I have been dreading writing this post.
As you can tell, I lost my Dad, Anton (Tony) Patrick Morin, on February 7th at the age of 81 years, 6 months, and a day. His obituary can be seen here.
I am Mark A. Morin. The A is for Anton. I have his name. Dad was a proud Air Force veteran. His obituary has a lot of that information. I guess this post is my way of breathing – and finding peace.
Dad declined quickly. He was sent by ambulance to the hospital on Thursday, January 30th after he fell and had a mental break during which he was confused and yelling and just out of it. He had resumed a degree of normalcy (such as it was) by the time I saw him that morning/afternoon in the hospital. It appeared that he might have had a mass on his lung, but no explanation for the cognitive issues. We did not know what was going on medically, and still do not (he had a lot of health issues). My Mom was exhausted physically and emotionally, so I sent her home and I stayed with Dad. He was in pain, but we did get to have some conversations. He prayed aloud in pain and was worried about his soul and Heaven. His own Dad abandoned him in the 40’s – and was absent in his life. I got to tell my Dad that I wished that he had had a great Dad like I had. And despite his pain, he smiled.
I knew he was dying, but one never knows how soon. Ten years ago, he nearly died (he was hospitalized for months). Thank God he lived another ten years. This time, I waited until my Mom left and asked the nurses to get him a priest. Father Jose came later around 7 PM and Dad was finally asleep. He began to pray over him and Dad gently woke up. Dad spoke with Fr. Jose and even in Spanish a bit (Dad was a multi-lingual guy). He gave him The Last Rites and I got to pray The Our Father with my Dad. He then went to sleep, and I left.
The next day (Friday February 1st) he was scheduled for a lot of tests so I did not go to see him. I went Saturday morning and by then pretty much his mind was gone. He could not communicate in any effective way and was totally confused. His mental state never got any better from then on, and the cause of his condition remained a mystery.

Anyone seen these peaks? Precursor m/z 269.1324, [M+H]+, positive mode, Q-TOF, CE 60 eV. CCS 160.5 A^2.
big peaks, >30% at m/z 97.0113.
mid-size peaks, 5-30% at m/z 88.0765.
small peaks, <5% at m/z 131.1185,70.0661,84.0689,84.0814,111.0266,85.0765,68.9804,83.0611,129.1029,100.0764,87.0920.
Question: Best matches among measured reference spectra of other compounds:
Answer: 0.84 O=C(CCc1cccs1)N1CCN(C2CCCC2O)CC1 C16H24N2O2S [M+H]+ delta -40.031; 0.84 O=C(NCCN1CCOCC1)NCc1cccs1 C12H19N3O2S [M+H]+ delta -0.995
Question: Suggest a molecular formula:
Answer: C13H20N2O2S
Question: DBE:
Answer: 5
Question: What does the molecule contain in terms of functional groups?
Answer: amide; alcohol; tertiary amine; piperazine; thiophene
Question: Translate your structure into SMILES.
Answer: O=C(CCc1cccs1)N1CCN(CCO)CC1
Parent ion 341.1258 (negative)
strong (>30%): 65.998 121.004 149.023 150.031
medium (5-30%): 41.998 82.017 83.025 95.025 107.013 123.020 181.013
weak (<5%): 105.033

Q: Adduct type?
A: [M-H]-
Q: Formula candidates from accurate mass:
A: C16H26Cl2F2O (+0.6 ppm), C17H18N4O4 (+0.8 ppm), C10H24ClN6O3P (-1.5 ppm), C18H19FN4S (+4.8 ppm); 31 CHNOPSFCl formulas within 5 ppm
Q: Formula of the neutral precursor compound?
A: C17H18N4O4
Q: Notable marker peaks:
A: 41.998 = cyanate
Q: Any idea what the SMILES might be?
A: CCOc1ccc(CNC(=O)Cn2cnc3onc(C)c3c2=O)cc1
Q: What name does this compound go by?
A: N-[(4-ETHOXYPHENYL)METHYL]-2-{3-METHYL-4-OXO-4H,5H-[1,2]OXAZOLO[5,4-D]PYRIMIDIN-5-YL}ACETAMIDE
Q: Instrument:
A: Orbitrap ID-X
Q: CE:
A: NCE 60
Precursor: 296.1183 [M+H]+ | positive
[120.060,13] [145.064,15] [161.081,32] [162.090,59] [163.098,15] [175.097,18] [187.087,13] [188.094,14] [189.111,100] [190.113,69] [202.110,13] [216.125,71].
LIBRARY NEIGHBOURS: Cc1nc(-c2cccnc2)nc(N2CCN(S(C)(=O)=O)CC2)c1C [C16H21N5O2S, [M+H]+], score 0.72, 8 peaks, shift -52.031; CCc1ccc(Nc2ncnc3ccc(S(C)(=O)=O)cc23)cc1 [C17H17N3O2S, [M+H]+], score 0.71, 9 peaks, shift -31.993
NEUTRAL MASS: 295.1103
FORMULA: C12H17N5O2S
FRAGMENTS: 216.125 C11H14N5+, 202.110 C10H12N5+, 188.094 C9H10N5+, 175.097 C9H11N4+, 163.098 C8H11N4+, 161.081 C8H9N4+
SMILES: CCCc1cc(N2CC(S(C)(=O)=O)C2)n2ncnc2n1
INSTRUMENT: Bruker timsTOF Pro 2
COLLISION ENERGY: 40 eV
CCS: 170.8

Six days later, at 2:15 AM on Friday, February 7th, my Mom called to tell me that the hospital had called her to tell her that it would not be long. We got to the hospital, and he was unconscious, on oxygen, but struggling to breathe. His family was with him. He was given some morphine for comfort, the oxygen mask was removed, and I held his hand as he took his last breath.
His funeral was at St. Camillus, our old family parish in Fitchburg, MA, on February 15th. I got to speak and give a remembrance of Dad. I was honored to do so and share what my Dad meant to me – about his Work Ethic, his love for his family, and his Faith. It’s tough now, for sure.
However, I have Faith, the greatest gift he and my Mom ever gave to me. I feel especially blessed that I got to pray with him the last time he could with me.
I will go on to blogging about the significantly less important aspects of life, but I felt that I needed to have a blog entry about Dad before I moved on. I also held back posting from late January onward as all this was going on. Dad loved history and loved seeing my miniatures, especially the tanks. We all lose our Dads someday, and our worlds get smaller as a result. But I believe Dad has earned his Eternal Reward and we will be together again someday.
I am not looking for pity – just needed to put this down in a brief way. Thanks to all who reached out to me and my family – I will never forget your love and your compassion, and your friendship.
Love ya Dad, thanks for everything. I’ll do my best to honor your memory and what you meant to me.